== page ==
When I first heard Mitski’s sixth album, I had two thoughts: laurel light, when it was released in early February: “I love how emotionally crushing this is!” and “That sounds like good music to work out!”
laurel hell continues Mitski’s development of a sound that first began to coalesce on their fifth album, 2018’s Be the cowboy. Their music increasingly sounds like dancing wildly alone on the seashore while a hurricane descends on everything. This is exactly the kind of music I like to play at the gym, but your mileage will certainly vary. (I just want my life to be accompanied by sad women.)
A great example of Mitski’s way of blending dread and synth music that exists in a weird Venn diagram hybrid of 80’s pop and the score for a David Lynch film just take a look laurel hell‘s leadoff single “Working for the Knife”.
The themes of Mitski’s songs are almost always caught up in her circumstances, consistent with the artist’s frequently expressed concerns about her level of fame. The kind of eclectic, ambitious art-pop Mitski deals in has rarely garnered large audiences, but Mitski’s cult following continues to grow with each new release. laurel hell actually sold enough physical copies to make the top 10 in Billboard album sales.
The idea of being trapped is everywhere in Mitski’s music if you go looking. One of her best-known songs, such as 2016’s “Your Best American Girl,” is about growing up as a non-white woman (Mitski is Japanese-American) in a country whose visions of femininity are hopelessly skewed towards whiteness. Even a seemingly more wistful track like 2018’s “Me and My Husband” turns out, on more listens, to be one about a woman trapped in a troubled marriage that she keeps telling herself is just plain awesome or about a woman caught up in the idea of how she needs to be married (preferably to a man) in order to have a fulfilling life.
The ambiguity surrounding “Husband” underscores another reason to love Mitski’s music: None of her songs have a simple meaning. They all reveal new nuances on additional listening. So take everything I say to a specific song Laurel Light is about with a grain of salt. I am sure by the time their next album comes out I will have completely changed my mind.
But at first the songs blush Laurel Light seem to explore traps that are enormous and existential. My favorite song on the album, “Everyone,” starts out easy enough with Mitski singing about trying to find her own way on a subtle synth and drum machine loop. But as the song goes on, she discovers that the other path she has trodden is just another path to be co-opted by the world she was trying to escape from. The system is ubiquitous and any ability to go beyond its limits is illusory.
As the song’s final couplet, she sings “Sometimes I think I am free / Until I find I’m back in line again” and the track explodes with shimmering piano tones. It sounds like a revelation, but look at the lyrical revelation that accompanies it. (Also, the title “Everyone” mirrors the title of 2018’s “Nobody,” which is one of their biggest hits. The mirroring seems to refer to me.)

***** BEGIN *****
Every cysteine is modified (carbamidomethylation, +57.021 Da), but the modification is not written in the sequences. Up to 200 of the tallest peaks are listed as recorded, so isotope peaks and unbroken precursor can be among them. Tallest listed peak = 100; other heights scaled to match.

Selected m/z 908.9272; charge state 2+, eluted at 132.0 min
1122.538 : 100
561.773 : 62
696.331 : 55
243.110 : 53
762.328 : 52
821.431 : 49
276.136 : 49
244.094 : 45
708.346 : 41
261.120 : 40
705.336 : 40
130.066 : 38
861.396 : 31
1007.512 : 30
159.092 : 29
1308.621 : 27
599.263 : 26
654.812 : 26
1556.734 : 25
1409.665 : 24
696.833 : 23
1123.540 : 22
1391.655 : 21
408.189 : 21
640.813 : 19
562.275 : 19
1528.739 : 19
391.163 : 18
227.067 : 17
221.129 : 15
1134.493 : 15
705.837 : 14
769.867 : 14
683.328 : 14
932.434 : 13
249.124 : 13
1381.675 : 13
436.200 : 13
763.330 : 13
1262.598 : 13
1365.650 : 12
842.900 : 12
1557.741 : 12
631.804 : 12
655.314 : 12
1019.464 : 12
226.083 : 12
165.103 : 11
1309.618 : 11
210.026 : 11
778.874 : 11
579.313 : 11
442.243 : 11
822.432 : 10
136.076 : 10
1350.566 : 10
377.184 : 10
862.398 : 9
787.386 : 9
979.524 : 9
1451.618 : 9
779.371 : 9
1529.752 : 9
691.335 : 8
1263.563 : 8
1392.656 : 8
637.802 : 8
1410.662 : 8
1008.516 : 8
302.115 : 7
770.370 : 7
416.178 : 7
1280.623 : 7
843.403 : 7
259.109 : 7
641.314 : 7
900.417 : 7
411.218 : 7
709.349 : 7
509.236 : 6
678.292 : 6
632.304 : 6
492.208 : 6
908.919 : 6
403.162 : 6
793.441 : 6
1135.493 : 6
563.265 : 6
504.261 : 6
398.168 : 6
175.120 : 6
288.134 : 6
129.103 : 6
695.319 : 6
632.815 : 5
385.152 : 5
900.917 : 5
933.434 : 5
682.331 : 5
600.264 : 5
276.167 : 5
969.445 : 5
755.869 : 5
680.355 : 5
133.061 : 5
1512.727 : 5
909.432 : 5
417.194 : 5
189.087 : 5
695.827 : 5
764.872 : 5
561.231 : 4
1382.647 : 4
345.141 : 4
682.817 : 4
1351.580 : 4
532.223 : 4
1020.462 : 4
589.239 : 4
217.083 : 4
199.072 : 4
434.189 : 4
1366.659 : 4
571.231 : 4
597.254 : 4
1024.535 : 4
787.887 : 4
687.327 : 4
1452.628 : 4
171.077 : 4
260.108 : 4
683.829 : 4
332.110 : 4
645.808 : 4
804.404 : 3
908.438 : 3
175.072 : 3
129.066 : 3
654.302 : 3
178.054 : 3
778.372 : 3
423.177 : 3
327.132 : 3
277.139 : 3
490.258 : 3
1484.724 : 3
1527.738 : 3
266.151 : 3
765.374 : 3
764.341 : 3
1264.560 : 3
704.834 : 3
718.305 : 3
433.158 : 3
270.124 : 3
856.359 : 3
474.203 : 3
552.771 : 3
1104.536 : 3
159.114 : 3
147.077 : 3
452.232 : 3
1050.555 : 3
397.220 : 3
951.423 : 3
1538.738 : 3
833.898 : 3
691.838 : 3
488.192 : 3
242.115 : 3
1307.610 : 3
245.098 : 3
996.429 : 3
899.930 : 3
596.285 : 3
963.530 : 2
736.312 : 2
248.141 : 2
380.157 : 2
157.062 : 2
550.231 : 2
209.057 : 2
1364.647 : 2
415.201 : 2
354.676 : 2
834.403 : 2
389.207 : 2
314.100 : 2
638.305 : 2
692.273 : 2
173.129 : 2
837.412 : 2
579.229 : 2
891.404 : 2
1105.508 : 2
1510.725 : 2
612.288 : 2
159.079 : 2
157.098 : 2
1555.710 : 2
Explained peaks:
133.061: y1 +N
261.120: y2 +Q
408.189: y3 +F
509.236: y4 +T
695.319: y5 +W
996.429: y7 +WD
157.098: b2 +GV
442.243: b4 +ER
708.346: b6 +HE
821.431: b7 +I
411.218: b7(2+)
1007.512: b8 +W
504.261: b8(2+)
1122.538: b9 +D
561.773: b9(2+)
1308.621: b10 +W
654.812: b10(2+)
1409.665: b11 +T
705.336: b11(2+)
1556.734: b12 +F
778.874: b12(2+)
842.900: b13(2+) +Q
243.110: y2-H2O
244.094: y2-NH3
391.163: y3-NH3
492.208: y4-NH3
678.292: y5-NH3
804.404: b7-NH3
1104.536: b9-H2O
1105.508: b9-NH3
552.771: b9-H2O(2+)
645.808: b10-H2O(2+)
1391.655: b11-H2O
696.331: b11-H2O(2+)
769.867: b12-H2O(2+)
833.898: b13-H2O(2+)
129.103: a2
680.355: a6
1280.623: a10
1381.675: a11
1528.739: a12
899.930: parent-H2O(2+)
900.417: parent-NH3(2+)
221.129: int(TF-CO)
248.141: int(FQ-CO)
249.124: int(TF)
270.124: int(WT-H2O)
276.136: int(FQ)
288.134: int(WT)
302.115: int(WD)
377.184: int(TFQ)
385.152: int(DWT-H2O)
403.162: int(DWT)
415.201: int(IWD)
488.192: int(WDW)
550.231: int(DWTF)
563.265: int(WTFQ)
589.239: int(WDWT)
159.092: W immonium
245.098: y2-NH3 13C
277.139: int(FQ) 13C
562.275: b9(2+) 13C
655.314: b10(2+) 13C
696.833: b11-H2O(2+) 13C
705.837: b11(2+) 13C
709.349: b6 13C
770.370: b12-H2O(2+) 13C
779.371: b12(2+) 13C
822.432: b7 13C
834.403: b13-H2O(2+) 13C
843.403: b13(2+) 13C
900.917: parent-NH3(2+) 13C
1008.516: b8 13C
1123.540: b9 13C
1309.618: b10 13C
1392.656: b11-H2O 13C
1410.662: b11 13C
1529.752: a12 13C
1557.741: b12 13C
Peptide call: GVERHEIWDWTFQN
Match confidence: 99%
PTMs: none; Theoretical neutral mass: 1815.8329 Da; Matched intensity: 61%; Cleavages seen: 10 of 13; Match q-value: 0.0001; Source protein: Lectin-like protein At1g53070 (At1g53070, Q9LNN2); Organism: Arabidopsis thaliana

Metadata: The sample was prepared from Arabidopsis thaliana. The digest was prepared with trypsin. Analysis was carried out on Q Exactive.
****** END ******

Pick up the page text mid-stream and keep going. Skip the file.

Traps in romantic and sexual relationships also abound laurel hell. For example, The Only Heartbreaker is told from the point of view of someone who is constantly blamed for things that go wrong in a relationship. Still, it carries empathy for the idea that this person may have taken on the mantle of “the one who takes the blame.” Or “Stay Soft” traces a sexual relationship between two people who treat each other badly but always come back to each other. They find something in each other that they can’t find anywhere else, even if that something is toxic or broken.
“Stay Soft” addresses the other sneakily brilliant aspect laurel hell: It’s absurdly danceable, but in a “dance alone in your bedroom” kind of way, not in a “go to the club” kind. (On the other hand, if anyone wants to play a club set built around Mitski, let me know. I’ll be there.)
If you’ve ever watched Mitski perform, she occasionally pauses to dance, but her dance takes the form of a kind of full-body release, as if she’s churning out every emotion she can think of in the only way she knows how. (You can see a bit of it at the end of the “Working for the Knife” video above.) The songs continue laurel hell often capture that sense of release, and when I say they’re danceable, I mean they invite you to cast out every emotion you can think of in the only way you know how. When you’re trapped, sometimes the only way out is the release that comes from seemingly detaching your mind from your body. At best, Mitski’s music and dance reflect this idea.
laurel hell is not that different from Be the cowboy as Mitski’s previous albums were of each other. She’s a deeply eclectic artist who draws from a variety of influences, from classical music to Björk, so she’ll never repeat herself, but it’s easier to see the line between her last two albums than between, say, 2013 Retired from sad, new career in business, and 2014s Bury me at Makeout Creek.
But the decision to delve further into this particular area makes me suspect that Mitski has found something worth exploring and the songs on it laurel hell are more than enough evidence that she’s probably right about that. Somewhere out there, existential doom awaits us all. We cannot escape it, either as individuals or as a species. But until then, we can find a cathartic release from processing sadness, fear, and pain.
laurel hell can be streamed on all major music platforms. There is also a deluxe edition available on vinyl. For more recommendations from the world of culture, see A good thing Archive.